NEWTON, NJ - Members of the Town of Newton Newton Town Council, unanimously voted down two ordinances at their Monday night council meeting, one for a tree protection ordinance, and its partner ordinance, a tree bank ordinance.
The ordinance for the tree bank was first discussed back in September, and reported by The Alternative Press. The tree protection, and tree bank ordinances were intended to make developers accountable for the types of trees removed, and for replacement of them. If a developer did not wish to replace a tree on their property, it was proposed to have them authorized to pay into a "tree bank," at $50 per 8-inch caliper tree. At the initial council meeting when the tree bank was first proposed, three members of the council, Joe Ricciardo (now deputy mayor), Dan Flynn, and Kevin Elvidge, were all uncertain if there was a need, and their concerns ranged from overregulation, to the difficulties between commercial and residential properties (indicating the ordinances might be a hardship for residents).
The idea for the ordinance stemmed from concerns of an aggressive removal of trees in the past, especially in areas of steep slopes. Elvidge countered in September, however, he was surprised from aerial shots that he thought Newton still appeared fairly wooded.
The shade tree commission recommended it, and helped to craft the ordinances with town planner, Jessica Caldwell, as well as the town attorney. There were two town attorneys who guided in the process, Mark Hontz, who ended his term of service with the town at the end of 2012, and Ursula Leo, who began her tenure with the town in 2013.
The trees in the final ordinance up for approval would need to be 5-inches in diameter or greater, to require authorization for removal. Those who would need the blessing of the town to remove the trees, would be anyone who owns a property with trees, whether residential or commercial, on a lot which could be subdivided into three building lots. Those found removing trees of minimally the proposed dimensions, would be subject to fines starting at $100, and maxing out at $2,000.
There were few available seats in the meeting room on Monday night, with one-half of the room mostly occupied by those there to provide their feedback on the tree ordinances, and the other side, with those there to listen to the Vision Plan (discussed after the meeting's intermission).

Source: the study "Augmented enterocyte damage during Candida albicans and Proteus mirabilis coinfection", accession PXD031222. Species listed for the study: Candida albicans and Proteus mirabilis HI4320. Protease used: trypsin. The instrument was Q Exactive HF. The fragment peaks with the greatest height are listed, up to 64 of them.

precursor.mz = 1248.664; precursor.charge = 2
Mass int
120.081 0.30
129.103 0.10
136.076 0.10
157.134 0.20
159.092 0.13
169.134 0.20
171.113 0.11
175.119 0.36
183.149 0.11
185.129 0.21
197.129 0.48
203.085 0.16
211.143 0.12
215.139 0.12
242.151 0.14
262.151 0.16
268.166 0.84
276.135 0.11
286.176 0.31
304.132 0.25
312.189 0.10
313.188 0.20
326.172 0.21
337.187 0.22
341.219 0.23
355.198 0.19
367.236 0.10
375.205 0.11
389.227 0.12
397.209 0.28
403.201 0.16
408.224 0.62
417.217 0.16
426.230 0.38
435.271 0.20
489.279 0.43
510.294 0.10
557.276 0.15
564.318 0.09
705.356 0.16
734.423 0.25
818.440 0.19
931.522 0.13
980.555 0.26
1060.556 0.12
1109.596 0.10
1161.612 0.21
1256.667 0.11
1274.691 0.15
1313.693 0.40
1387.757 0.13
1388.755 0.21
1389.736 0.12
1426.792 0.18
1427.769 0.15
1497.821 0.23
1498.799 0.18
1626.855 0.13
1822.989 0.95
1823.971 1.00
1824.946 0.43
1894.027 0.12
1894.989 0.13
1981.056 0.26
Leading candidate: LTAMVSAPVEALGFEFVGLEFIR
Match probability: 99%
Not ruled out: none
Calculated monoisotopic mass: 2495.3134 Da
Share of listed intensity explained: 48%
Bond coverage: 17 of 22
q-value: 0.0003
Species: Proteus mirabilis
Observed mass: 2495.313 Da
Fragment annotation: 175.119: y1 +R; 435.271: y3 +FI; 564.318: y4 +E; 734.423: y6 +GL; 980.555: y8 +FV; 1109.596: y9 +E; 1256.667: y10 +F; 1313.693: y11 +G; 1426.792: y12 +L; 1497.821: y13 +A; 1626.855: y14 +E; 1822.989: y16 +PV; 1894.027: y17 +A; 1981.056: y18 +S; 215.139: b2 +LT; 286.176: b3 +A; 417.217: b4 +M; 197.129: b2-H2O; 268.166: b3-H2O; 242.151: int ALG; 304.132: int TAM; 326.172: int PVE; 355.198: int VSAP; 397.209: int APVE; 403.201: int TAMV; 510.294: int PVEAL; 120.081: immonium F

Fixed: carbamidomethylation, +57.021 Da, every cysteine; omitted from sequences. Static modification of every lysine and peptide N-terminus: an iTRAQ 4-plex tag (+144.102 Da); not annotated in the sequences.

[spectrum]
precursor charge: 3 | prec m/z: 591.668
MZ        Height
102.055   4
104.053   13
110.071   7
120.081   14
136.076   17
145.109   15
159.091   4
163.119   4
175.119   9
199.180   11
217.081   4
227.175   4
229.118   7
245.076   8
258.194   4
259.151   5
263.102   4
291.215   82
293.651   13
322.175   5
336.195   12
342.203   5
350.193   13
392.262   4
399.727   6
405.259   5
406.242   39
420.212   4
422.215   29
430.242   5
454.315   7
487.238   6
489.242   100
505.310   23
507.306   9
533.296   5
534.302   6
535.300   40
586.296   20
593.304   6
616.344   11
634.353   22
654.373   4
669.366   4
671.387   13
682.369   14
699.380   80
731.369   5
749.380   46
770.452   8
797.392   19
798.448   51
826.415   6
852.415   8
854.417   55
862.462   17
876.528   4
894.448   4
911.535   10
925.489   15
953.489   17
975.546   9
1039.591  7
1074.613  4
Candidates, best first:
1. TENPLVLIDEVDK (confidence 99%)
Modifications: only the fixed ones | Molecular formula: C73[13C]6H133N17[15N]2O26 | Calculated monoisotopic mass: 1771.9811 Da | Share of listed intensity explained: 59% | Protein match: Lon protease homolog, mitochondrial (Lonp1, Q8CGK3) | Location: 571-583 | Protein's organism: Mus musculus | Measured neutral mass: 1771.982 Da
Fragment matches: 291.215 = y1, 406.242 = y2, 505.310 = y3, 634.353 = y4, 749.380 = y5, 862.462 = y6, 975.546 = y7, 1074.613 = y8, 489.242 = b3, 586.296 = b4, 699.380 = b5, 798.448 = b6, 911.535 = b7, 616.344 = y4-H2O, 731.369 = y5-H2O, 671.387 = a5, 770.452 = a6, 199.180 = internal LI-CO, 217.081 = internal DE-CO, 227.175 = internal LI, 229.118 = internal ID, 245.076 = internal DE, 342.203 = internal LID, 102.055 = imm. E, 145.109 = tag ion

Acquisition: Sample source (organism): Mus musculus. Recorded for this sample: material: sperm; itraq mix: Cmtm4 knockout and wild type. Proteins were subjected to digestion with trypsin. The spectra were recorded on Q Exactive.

Fred Judge was the first resident to speak. He said the tree ordinances applied more to residential properties than commercial.
"There's about 115 lots, one out of 22 homeowners are affected," he said.
He estimated a single-family home with 50 to 75 trees to be removed at 10-inches each, would run a homeowner between $25,000 to $37,000, to clear the lot of the trees. Judge said he feared the ordinances as is would either cause residents to abandon their taxes, or discourage further growth in town.
"I don't see there's a need for it," said Judge. "An average tree will cost about $1,000."
Wayne McCabe agreed with Judge, then also brought up what he said were other technical points.
"If you look at both ordinances, it doesn't talk about minor subdivisions," said McCabe. "There's a quandary. We don't want to impose a hardship on residents of the town."
There was also a term, "pleasure ground," which McCabe felt did not belong in the ordinance, since it had not been defined previously.
"You're asking for a lot of money expended by the applicant," McCabe summed up.
He suggested the council amend the ordinances or tear them up.
Dennis McConnell, another resident, said he has a large parcel of land, which requires consistent tree maintenance. He said on his 20 acres in town, he would not be permitted to cut down 5-inch nuisance Sumac trees without prior permission, trees that could harm someone (such as ones damaged during Hurricane Sandy), or trees which could be used for firewood.